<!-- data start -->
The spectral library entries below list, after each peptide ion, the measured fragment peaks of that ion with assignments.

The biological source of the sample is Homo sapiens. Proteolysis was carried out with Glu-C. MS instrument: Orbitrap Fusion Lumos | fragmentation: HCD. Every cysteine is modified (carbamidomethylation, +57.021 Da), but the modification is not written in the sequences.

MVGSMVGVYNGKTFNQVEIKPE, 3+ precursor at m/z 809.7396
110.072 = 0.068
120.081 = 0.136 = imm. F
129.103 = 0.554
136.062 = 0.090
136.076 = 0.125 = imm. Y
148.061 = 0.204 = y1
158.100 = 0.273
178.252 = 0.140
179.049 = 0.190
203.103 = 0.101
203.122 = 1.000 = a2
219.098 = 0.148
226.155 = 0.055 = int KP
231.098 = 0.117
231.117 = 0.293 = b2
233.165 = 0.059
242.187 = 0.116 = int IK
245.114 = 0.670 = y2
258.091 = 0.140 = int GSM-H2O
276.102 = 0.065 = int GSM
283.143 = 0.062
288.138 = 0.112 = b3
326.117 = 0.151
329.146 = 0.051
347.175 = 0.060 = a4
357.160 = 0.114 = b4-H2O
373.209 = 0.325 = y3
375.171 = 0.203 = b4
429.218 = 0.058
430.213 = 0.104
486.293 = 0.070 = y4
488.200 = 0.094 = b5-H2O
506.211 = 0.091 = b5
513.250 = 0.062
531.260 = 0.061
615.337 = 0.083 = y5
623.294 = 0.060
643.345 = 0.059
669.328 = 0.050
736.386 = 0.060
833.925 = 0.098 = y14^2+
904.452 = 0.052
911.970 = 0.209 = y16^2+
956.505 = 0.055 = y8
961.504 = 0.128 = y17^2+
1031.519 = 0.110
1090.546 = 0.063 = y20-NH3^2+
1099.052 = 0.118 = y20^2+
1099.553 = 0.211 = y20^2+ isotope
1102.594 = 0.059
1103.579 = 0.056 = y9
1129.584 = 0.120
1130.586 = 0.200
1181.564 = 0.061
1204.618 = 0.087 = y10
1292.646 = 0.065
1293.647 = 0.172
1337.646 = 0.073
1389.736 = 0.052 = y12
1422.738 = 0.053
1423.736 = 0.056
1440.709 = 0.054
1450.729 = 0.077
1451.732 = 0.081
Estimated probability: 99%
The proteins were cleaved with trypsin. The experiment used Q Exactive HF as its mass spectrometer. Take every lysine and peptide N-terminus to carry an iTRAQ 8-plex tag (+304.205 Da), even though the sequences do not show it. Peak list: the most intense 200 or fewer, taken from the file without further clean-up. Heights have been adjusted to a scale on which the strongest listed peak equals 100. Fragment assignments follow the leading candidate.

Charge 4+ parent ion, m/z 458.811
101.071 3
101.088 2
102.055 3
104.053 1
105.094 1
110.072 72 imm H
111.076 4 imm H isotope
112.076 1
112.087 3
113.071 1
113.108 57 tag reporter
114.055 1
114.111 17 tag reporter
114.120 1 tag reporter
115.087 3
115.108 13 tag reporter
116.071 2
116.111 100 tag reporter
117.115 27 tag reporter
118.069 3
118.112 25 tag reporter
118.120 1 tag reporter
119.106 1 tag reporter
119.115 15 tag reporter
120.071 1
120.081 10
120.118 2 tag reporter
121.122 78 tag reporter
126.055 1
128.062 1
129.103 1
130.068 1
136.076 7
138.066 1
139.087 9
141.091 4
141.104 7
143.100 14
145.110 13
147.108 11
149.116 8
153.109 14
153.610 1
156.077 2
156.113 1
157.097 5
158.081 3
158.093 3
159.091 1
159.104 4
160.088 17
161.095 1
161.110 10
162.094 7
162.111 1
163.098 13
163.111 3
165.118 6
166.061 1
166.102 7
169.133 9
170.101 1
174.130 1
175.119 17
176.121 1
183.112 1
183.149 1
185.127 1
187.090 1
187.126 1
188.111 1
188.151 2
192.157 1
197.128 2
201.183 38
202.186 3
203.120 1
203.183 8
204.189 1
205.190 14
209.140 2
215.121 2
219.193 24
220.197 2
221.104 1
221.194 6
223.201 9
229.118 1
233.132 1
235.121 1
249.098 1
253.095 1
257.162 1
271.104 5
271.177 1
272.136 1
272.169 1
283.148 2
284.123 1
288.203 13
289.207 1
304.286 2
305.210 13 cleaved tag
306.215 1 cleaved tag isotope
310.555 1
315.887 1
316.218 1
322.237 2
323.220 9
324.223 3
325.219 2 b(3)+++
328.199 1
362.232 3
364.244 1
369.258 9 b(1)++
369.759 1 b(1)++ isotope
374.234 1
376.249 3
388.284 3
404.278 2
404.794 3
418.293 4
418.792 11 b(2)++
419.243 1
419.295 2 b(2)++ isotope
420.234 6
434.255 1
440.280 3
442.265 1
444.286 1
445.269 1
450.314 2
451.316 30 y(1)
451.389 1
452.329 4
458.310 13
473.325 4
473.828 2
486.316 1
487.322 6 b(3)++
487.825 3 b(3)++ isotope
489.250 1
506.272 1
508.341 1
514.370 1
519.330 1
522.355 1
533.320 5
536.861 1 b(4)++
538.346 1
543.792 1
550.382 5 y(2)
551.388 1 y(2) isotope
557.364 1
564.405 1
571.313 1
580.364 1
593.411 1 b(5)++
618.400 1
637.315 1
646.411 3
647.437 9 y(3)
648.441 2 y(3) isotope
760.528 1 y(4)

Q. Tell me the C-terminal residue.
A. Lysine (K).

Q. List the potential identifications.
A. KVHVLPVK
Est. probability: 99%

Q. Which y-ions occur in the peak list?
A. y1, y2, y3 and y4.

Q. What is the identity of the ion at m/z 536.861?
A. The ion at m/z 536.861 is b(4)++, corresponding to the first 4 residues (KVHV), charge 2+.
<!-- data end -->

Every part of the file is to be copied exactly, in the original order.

The spectral library entries below list, after each peptide ion, the measured fragment peaks of that ion with assignments.

The biological source of the sample is Homo sapiens. Proteolysis was carried out with Glu-C. MS instrument: Orbitrap Fusion Lumos | fragmentation: HCD. Every cysteine is modified (carbamidomethylation, +57.021 Da), but the modification is not written in the sequences.

MVGSMVGVYNGKTFNQVEIKPE, 3+ precursor at m/z 809.7396
110.072 = 0.068
120.081 = 0.136 = imm. F
129.103 = 0.554
136.062 = 0.090
136.076 = 0.125 = imm. Y
148.061 = 0.204 = y1
158.100 = 0.273
178.252 = 0.140
179.049 = 0.190
203.103 = 0.101
203.122 = 1.000 = a2
219.098 = 0.148
226.155 = 0.055 = int KP
231.098 = 0.117
231.117 = 0.293 = b2
233.165 = 0.059
242.187 = 0.116 = int IK
245.114 = 0.670 = y2
258.091 = 0.140 = int GSM-H2O
276.102 = 0.065 = int GSM
283.143 = 0.062
288.138 = 0.112 = b3
326.117 = 0.151
329.146 = 0.051
347.175 = 0.060 = a4
357.160 = 0.114 = b4-H2O
373.209 = 0.325 = y3
375.171 = 0.203 = b4
429.218 = 0.058
430.213 = 0.104
486.293 = 0.070 = y4
488.200 = 0.094 = b5-H2O
506.211 = 0.091 = b5
513.250 = 0.062
531.260 = 0.061
615.337 = 0.083 = y5
623.294 = 0.060
643.345 = 0.059
669.328 = 0.050
736.386 = 0.060
833.925 = 0.098 = y14^2+
904.452 = 0.052
911.970 = 0.209 = y16^2+
956.505 = 0.055 = y8
961.504 = 0.128 = y17^2+
1031.519 = 0.110
1090.546 = 0.063 = y20-NH3^2+
1099.052 = 0.118 = y20^2+
1099.553 = 0.211 = y20^2+ isotope
1102.594 = 0.059
1103.579 = 0.056 = y9
1129.584 = 0.120
1130.586 = 0.200
1181.564 = 0.061
1204.618 = 0.087 = y10
1292.646 = 0.065
1293.647 = 0.172
1337.646 = 0.073
1389.736 = 0.052 = y12
1422.738 = 0.053
1423.736 = 0.056
1440.709 = 0.054
1450.729 = 0.077
1451.732 = 0.081
Estimated probability: 99%
The proteins were cleaved with trypsin. The experiment used Q Exactive HF as its mass spectrometer. Take every lysine and peptide N-terminus to carry an iTRAQ 8-plex tag (+304.205 Da), even though the sequences do not show it. Peak list: the most intense 200 or fewer, taken from the file without further clean-up. Heights have been adjusted to a scale on which the strongest listed peak equals 100. Fragment assignments follow the leading candidate.

Charge 4+ parent ion, m/z 458.811
101.071 3
101.088 2
102.055 3
104.053 1
105.094 1
110.072 72 imm H
111.076 4 imm H isotope
112.076 1
112.087 3
113.071 1
113.108 57 tag reporter
114.055 1
114.111 17 tag reporter
114.120 1 tag reporter
115.087 3
115.108 13 tag reporter
116.071 2
116.111 100 tag reporter
117.115 27 tag reporter
118.069 3
118.112 25 tag reporter
118.120 1 tag reporter
119.106 1 tag reporter
119.115 15 tag reporter
120.071 1
120.081 10
120.118 2 tag reporter
121.122 78 tag reporter
126.055 1
128.062 1
129.103 1
130.068 1
136.076 7
138.066 1
139.087 9
141.091 4
141.104 7
143.100 14
145.110 13
147.108 11
149.116 8
153.109 14
153.610 1
156.077 2
156.113 1
157.097 5
158.081 3
158.093 3
159.091 1
159.104 4
160.088 17
161.095 1
161.110 10
162.094 7
162.111 1
163.098 13
163.111 3
165.118 6
166.061 1
166.102 7
169.133 9
170.101 1
174.130 1
175.119 17
176.121 1
183.112 1
183.149 1
185.127 1
187.090 1
187.126 1
188.111 1
188.151 2
192.157 1
197.128 2
201.183 38
202.186 3
203.120 1
203.183 8
204.189 1
205.190 14
209.140 2
215.121 2
219.193 24
220.197 2
221.104 1
221.194 6
223.201 9
229.118 1
233.132 1
235.121 1
249.098 1
253.095 1
257.162 1
271.104 5
271.177 1
272.136 1
272.169 1
283.148 2
284.123 1
288.203 13
289.207 1
304.286 2
305.210 13 cleaved tag
306.215 1 cleaved tag isotope
310.555 1
315.887 1
316.218 1
322.237 2
323.220 9
324.223 3
325.219 2 b(3)+++
328.199 1
362.232 3
364.244 1
369.258 9 b(1)++
369.759 1 b(1)++ isotope
374.234 1
376.249 3
388.284 3
404.278 2
404.794 3
418.293 4
418.792 11 b(2)++
419.243 1
419.295 2 b(2)++ isotope
420.234 6
434.255 1
440.280 3
442.265 1
444.286 1
445.269 1
450.314 2
451.316 30 y(1)
451.389 1
452.329 4
458.310 13
473.325 4
473.828 2
486.316 1
487.322 6 b(3)++
487.825 3 b(3)++ isotope
489.250 1
506.272 1
508.341 1
514.370 1
519.330 1
522.355 1
533.320 5
536.861 1 b(4)++
538.346 1
543.792 1
550.382 5 y(2)
551.388 1 y(2) isotope
557.364 1
564.405 1
571.313 1
580.364 1
593.411 1 b(5)++
618.400 1
637.315 1
646.411 3
647.437 9 y(3)
648.441 2 y(3) isotope
760.528 1 y(4)

Q. Tell me the C-terminal residue.
A. Lysine (K).

Q. List the potential identifications.
A. KVHVLPVK
Est. probability: 99%

Q. Which y-ions occur in the peak list?
A. y1, y2, y3 and y4.

Q. What is the identity of the ion at m/z 536.861?
A. The ion at m/z 536.861 is b(4)++, corresponding to the first 4 residues (KVHV), charge 2+.